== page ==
Stretching toward improved physical and spiritual health

People come to yoga for a wide variety of reasons, including fitness, stress management, and relief from physical or emotional pain. September is National Yoga Awareness Month, and a good time, with the holidays and colder weather rapidly approaching, to look into yoga’s spiritual and physical healing properties. Regardless of your motivation, most yoga enthusiasts credit yoga’s meditative component — as well as the physical training and discipline — with allowing them to reach a deeper, more spiritual place in their lives while helping them relax and improve their overall health and wellness.

Yoga has been practiced for more than 5,000 years, and approximately 11 million Americans enjoy its health benefits. The traditional series of yoga poses, called asanas, work by safely stretching your muscles. This releases the lactic acid that builds up with muscle use, which may cause stiffness, tension, pain, and fatigue. Additionally, yoga increases the range of motion in joints and stretches not only your muscles but all of the soft tissues of your body. That includes ligaments, tendons, and the fascia sheath that surrounds your muscles.

No matter your level of yoga, you most likely will see benefits in a very short period of time, though you should seek guidance from an experienced yoga teacher to help avoid possible injury and to learn how to get the most value. The greatest gains typically are in shoulder and trunk flexibility. Yoga includes postures (asanas), energy and breath control (pranayama), meditation, music, philosophy and other approaches. While many people equate the word Hatha with a particular style of yoga, the word actually refers to the physical aspect of yoga — to the asana and pranayama practices.

Meditation is important to all styles and traditions of yoga but is often the least understood aspect of yoga. The art and science of transcending one’s thoughts and liberating the mind, meditation may involve simple breath awareness, chanting or movement. For some, it is the heart of the practice, for others it is integrated with the asanas, often at the beginning and the end of the class.

Common styles of yoga

The following are some common styles of yoga:

Gentle yoga: Gentle yoga can be as dynamic as some of the more vibrant styles, yet is gentle on the body. Classes are often multi-level and do not assume prior yoga experience. They include breathing techniques, warm-ups and basic postures to increase mind-body connection, self-awareness and self-confidence.

Yoga flows: Yoga flows are more invigorating. Postures are linked in a flow and provide some aerobic components while also improving strength and coordination. The classes assume a participant begins with a certain degree of strength and endurance.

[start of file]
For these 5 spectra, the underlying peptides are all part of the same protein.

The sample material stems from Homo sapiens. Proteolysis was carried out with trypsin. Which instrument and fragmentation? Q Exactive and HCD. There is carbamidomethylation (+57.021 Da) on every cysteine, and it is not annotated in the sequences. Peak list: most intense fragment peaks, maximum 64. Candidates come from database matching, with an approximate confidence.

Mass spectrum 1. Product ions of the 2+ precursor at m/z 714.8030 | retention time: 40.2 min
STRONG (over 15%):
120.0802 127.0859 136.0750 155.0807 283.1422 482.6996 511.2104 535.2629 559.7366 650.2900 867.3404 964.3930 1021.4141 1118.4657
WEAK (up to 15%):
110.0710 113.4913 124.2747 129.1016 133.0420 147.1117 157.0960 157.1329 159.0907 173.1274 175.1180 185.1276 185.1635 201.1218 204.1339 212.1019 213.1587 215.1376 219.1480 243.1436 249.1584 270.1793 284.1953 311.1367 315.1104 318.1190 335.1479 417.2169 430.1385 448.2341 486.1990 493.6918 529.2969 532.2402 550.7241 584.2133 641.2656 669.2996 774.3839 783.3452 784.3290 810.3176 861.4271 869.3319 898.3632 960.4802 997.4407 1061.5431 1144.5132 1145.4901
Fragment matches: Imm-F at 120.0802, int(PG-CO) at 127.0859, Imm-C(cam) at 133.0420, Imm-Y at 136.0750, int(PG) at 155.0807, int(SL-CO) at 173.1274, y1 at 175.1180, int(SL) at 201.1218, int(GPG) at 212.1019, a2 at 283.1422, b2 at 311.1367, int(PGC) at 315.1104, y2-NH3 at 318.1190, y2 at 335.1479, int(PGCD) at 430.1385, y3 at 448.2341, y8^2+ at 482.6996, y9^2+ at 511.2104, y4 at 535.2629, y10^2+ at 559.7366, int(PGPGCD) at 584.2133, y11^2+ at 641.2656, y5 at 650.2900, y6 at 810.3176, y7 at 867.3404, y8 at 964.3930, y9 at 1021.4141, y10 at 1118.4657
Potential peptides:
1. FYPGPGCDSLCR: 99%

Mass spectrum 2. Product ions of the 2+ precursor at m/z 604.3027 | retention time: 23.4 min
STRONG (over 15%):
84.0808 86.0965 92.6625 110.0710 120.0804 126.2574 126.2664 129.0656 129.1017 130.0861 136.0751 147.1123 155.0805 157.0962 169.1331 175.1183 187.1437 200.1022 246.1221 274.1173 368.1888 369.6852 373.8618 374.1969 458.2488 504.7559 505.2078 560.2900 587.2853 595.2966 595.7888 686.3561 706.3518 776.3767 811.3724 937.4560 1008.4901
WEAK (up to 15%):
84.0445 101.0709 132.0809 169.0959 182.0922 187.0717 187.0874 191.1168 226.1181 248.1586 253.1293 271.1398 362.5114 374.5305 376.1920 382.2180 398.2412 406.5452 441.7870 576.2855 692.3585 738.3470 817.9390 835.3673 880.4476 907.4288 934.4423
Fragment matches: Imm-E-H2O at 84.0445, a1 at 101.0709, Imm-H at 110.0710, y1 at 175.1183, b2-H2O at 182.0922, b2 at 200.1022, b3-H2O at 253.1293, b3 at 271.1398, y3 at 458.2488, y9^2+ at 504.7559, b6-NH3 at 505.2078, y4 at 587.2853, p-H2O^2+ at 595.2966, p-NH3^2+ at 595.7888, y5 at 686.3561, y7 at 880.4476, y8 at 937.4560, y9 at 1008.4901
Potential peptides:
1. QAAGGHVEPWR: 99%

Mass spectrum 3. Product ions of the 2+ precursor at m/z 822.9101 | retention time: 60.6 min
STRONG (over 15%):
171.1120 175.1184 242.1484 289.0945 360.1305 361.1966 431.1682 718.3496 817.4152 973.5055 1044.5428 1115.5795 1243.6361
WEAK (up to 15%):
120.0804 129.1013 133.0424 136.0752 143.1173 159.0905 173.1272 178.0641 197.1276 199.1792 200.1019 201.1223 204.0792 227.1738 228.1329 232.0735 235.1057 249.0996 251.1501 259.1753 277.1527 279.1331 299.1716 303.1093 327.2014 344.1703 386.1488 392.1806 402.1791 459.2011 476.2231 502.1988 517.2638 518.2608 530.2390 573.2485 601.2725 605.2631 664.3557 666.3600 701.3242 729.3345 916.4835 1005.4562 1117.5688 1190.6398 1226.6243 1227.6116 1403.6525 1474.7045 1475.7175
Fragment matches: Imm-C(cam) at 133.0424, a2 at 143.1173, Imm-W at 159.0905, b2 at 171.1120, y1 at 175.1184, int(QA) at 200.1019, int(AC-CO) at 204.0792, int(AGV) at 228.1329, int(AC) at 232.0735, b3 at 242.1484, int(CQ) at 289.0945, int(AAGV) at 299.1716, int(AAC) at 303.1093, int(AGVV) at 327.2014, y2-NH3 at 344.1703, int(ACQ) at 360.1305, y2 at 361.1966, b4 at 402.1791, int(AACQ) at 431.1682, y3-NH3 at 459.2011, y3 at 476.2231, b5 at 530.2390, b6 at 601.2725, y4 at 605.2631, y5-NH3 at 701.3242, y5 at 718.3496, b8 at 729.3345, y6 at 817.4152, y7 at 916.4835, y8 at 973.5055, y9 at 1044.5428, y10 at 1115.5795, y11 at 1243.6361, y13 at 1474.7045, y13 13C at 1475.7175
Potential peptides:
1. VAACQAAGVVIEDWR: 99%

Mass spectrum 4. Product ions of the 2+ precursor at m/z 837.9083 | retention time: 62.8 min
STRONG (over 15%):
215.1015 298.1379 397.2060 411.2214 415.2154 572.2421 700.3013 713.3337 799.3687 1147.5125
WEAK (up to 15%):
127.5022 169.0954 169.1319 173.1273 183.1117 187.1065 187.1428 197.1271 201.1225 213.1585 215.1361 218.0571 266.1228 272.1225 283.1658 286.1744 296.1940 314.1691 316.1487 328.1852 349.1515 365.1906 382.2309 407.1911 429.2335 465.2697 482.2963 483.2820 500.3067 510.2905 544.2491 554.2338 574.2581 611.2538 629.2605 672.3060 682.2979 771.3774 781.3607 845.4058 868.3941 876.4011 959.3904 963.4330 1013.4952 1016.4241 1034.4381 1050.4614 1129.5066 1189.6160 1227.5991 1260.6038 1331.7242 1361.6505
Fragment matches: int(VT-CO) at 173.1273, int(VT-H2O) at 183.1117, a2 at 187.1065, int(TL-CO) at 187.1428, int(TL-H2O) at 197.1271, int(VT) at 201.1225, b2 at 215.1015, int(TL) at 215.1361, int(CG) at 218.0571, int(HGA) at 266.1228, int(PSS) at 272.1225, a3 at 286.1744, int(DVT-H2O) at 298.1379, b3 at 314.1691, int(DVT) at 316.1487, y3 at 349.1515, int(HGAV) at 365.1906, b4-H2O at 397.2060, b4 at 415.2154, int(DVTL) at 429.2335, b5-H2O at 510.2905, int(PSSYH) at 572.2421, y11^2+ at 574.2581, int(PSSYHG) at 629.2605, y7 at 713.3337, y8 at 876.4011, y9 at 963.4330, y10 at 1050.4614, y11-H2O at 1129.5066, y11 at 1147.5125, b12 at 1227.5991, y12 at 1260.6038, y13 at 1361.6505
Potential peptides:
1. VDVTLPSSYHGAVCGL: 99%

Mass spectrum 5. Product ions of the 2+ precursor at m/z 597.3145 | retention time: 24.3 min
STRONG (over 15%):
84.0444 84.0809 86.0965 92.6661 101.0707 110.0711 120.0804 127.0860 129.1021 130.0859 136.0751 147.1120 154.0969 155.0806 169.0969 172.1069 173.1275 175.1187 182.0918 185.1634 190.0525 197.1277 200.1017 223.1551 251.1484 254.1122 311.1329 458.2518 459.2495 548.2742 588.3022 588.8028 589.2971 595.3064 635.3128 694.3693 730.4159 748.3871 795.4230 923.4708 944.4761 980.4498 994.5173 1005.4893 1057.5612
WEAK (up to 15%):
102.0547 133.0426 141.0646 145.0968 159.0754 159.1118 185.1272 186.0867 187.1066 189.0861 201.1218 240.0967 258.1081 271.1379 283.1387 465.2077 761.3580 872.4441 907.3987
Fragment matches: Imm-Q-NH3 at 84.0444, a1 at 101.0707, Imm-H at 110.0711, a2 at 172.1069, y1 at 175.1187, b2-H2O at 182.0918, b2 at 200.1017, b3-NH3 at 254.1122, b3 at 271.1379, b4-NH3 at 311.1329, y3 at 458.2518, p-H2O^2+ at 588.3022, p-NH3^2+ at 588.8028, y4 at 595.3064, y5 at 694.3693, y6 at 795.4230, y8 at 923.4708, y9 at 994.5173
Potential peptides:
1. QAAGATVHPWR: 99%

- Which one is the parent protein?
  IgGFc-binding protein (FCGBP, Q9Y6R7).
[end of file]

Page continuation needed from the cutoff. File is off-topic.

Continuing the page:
Power yoga: This dynamic yoga style includes specific sequences designed to build strength and stamina. These classes are often recommended for people with some familiarity of the basic postures.

Fitness yoga: Fitness yoga is a newer expression designed to incorporate traditional yoga postures in a form common to most fitness clubs. Students warm up, practice more strenuous postures and then cool down. They tone the body, especially the core, and increase flexibility, balance and mind-body awareness.

Specialty yoga: Yoga can also be customized for the special needs of a broad spectrum of groups including expectant mothers, seniors and children, as well as for those battling life-threatening diseases or debilitating chronic conditions. Specialized training is important for teachers who work with these groups.

Spiritually-oriented yoga: Originally, Hatha yoga was primarily a tool for spiritual growth as well as for physical well-being. Modern styles that emphasize the spiritual dimension of yoga practice tend to involve slower movement and often include meditation practice.

Therapeutic yoga: Yoga therapy is the adaptation and application of yoga practices and techniques to help those facing health challenges manage their condition, reduce symptoms, restore balance, increase vitality and improve attitude.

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Be sure to check out the CBIA Healthy Connections wellness program at your company’s next renewal. It’s free as part of your participation in CBIA Health Connections!